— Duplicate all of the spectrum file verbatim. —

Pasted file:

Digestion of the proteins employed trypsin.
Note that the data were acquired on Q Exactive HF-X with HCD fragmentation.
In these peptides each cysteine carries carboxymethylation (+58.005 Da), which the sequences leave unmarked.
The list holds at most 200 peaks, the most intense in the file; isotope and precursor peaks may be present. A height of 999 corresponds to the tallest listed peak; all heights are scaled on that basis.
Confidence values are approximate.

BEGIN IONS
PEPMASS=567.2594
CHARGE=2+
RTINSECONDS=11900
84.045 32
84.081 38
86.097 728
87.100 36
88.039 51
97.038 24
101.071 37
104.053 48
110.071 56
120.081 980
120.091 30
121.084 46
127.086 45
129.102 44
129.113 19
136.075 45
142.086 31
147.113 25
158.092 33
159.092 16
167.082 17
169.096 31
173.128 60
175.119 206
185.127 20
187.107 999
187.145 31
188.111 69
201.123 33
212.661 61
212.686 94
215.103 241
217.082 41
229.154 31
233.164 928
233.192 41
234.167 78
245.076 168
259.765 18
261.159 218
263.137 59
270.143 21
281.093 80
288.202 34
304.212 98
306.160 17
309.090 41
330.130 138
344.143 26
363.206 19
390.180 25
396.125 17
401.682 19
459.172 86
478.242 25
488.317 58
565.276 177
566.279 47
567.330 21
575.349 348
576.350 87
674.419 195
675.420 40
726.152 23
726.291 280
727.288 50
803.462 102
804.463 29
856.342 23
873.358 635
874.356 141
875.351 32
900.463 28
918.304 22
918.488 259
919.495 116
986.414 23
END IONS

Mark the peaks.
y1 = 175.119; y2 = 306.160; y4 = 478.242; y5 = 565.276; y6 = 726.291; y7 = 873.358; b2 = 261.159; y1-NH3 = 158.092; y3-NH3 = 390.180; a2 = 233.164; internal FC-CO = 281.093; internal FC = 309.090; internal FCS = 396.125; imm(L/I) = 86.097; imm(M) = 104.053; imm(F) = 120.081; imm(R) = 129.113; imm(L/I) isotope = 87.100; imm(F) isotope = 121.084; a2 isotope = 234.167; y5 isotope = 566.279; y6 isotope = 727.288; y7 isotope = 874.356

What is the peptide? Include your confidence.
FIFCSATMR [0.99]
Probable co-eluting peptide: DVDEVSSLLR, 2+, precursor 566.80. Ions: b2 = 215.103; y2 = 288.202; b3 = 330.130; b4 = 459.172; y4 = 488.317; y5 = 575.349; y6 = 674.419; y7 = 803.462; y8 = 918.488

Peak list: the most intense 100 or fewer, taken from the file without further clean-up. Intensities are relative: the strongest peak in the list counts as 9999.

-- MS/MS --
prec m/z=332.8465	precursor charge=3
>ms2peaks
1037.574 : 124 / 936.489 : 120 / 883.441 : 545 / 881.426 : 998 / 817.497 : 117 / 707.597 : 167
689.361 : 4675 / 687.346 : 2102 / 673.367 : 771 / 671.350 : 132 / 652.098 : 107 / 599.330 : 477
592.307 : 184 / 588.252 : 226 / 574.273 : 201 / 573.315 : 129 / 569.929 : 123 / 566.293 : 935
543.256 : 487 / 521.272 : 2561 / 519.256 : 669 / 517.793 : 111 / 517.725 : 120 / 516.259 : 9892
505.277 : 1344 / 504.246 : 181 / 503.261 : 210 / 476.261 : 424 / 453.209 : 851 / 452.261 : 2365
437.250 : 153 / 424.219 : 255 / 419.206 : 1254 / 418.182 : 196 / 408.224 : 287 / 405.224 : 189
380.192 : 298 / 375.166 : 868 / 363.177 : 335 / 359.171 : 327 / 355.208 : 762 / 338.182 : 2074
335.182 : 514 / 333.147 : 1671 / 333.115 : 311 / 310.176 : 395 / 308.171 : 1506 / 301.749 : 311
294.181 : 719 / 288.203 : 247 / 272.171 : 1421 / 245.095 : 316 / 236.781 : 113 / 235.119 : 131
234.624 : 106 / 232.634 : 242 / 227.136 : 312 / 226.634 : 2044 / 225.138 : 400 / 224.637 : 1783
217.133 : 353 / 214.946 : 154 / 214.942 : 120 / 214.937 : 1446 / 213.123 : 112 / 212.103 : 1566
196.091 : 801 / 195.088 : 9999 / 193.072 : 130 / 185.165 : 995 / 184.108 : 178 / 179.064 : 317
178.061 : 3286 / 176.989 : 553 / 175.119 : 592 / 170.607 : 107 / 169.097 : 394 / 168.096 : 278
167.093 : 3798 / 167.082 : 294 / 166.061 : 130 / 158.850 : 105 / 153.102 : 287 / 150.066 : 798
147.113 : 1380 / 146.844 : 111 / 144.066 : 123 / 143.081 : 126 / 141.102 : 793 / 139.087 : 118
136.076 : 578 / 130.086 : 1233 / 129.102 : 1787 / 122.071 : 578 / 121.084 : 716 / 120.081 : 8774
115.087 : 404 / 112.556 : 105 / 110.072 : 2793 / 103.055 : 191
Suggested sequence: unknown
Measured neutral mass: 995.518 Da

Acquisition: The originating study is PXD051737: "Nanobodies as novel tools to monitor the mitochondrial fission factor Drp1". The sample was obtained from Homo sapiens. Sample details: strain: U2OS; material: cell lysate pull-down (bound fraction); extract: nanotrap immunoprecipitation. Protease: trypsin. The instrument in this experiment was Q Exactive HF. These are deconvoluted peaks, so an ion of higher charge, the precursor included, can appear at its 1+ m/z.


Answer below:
Digestion of the proteins employed trypsin.
Note that the data were acquired on Q Exactive HF-X with HCD fragmentation.
In these peptides each cysteine carries carboxymethylation (+58.005 Da), which the sequences leave unmarked.
The list holds at most 200 peaks, the most intense in the file; isotope and precursor peaks may be present. A height of 999 corresponds to the tallest listed peak; all heights are scaled on that basis.
Confidence values are approximate.

BEGIN IONS
PEPMASS=567.2594
CHARGE=2+
RTINSECONDS=11900
84.045 32
84.081 38
86.097 728
87.100 36
88.039 51
97.038 24
101.071 37
104.053 48
110.071 56
120.081 980
120.091 30
121.084 46
127.086 45
129.102 44
129.113 19
136.075 45
142.086 31
147.113 25
158.092 33
159.092 16
167.082 17
169.096 31
173.128 60
175.119 206
185.127 20
187.107 999
187.145 31
188.111 69
201.123 33
212.661 61
212.686 94
215.103 241
217.082 41
229.154 31
233.164 928
233.192 41
234.167 78
245.076 168
259.765 18
261.159 218
263.137 59
270.143 21
281.093 80
288.202 34
304.212 98
306.160 17
309.090 41
330.130 138
344.143 26
363.206 19
390.180 25
396.125 17
401.682 19
459.172 86
478.242 25
488.317 58
565.276 177
566.279 47
567.330 21
575.349 348
576.350 87
674.419 195
675.420 40
726.152 23
726.291 280
727.288 50
803.462 102
804.463 29
856.342 23
873.358 635
874.356 141
875.351 32
900.463 28
918.304 22
918.488 259
919.495 116
986.414 23
END IONS

Mark the peaks.
y1 = 175.119; y2 = 306.160; y4 = 478.242; y5 = 565.276; y6 = 726.291; y7 = 873.358; b2 = 261.159; y1-NH3 = 158.092; y3-NH3 = 390.180; a2 = 233.164; internal FC-CO = 281.093; internal FC = 309.090; internal FCS = 396.125; imm(L/I) = 86.097; imm(M) = 104.053; imm(F) = 120.081; imm(R) = 129.113; imm(L/I) isotope = 87.100; imm(F) isotope = 121.084; a2 isotope = 234.167; y5 isotope = 566.279; y6 isotope = 727.288; y7 isotope = 874.356

What is the peptide? Include your confidence.
FIFCSATMR [0.99]
Probable co-eluting peptide: DVDEVSSLLR, 2+, precursor 566.80. Ions: b2 = 215.103; y2 = 288.202; b3 = 330.130; b4 = 459.172; y4 = 488.317; y5 = 575.349; y6 = 674.419; y7 = 803.462; y8 = 918.488

Peak list: the most intense 100 or fewer, taken from the file without further clean-up. Intensities are relative: the strongest peak in the list counts as 9999.

-- MS/MS --
prec m/z=332.8465	precursor charge=3
>ms2peaks
1037.574 : 124 / 936.489 : 120 / 883.441 : 545 / 881.426 : 998 / 817.497 : 117 / 707.597 : 167
689.361 : 4675 / 687.346 : 2102 / 673.367 : 771 / 671.350 : 132 / 652.098 : 107 / 599.330 : 477
592.307 : 184 / 588.252 : 226 / 574.273 : 201 / 573.315 : 129 / 569.929 : 123 / 566.293 : 935
543.256 : 487 / 521.272 : 2561 / 519.256 : 669 / 517.793 : 111 / 517.725 : 120 / 516.259 : 9892
505.277 : 1344 / 504.246 : 181 / 503.261 : 210 / 476.261 : 424 / 453.209 : 851 / 452.261 : 2365
437.250 : 153 / 424.219 : 255 / 419.206 : 1254 / 418.182 : 196 / 408.224 : 287 / 405.224 : 189
380.192 : 298 / 375.166 : 868 / 363.177 : 335 / 359.171 : 327 / 355.208 : 762 / 338.182 : 2074
335.182 : 514 / 333.147 : 1671 / 333.115 : 311 / 310.176 : 395 / 308.171 : 1506 / 301.749 : 311
294.181 : 719 / 288.203 : 247 / 272.171 : 1421 / 245.095 : 316 / 236.781 : 113 / 235.119 : 131
234.624 : 106 / 232.634 : 242 / 227.136 : 312 / 226.634 : 2044 / 225.138 : 400 / 224.637 : 1783
217.133 : 353 / 214.946 : 154 / 214.942 : 120 / 214.937 : 1446 / 213.123 : 112 / 212.103 : 1566
196.091 : 801 / 195.088 : 9999 / 193.072 : 130 / 185.165 : 995 / 184.108 : 178 / 179.064 : 317
178.061 : 3286 / 176.989 : 553 / 175.119 : 592 / 170.607 : 107 / 169.097 : 394 / 168.096 : 278
167.093 : 3798 / 167.082 : 294 / 166.061 : 130 / 158.850 : 105 / 153.102 : 287 / 150.066 : 798
147.113 : 1380 / 146.844 : 111 / 144.066 : 123 / 143.081 : 126 / 141.102 : 793 / 139.087 : 118
136.076 : 578 / 130.086 : 1233 / 129.102 : 1787 / 122.071 : 578 / 121.084 : 716 / 120.081 : 8774
115.087 : 404 / 112.556 : 105 / 110.072 : 2793 / 103.055 : 191
Suggested sequence: unknown
Measured neutral mass: 995.518 Da

Acquisition: The originating study is PXD051737: "Nanobodies as novel tools to monitor the mitochondrial fission factor Drp1". The sample was obtained from Homo sapiens. Sample details: strain: U2OS; material: cell lysate pull-down (bound fraction); extract: nanotrap immunoprecipitation. Protease: trypsin. The instrument in this experiment was Q Exactive HF. These are deconvoluted peaks, so an ion of higher charge, the precursor included, can appear at its 1+ m/z.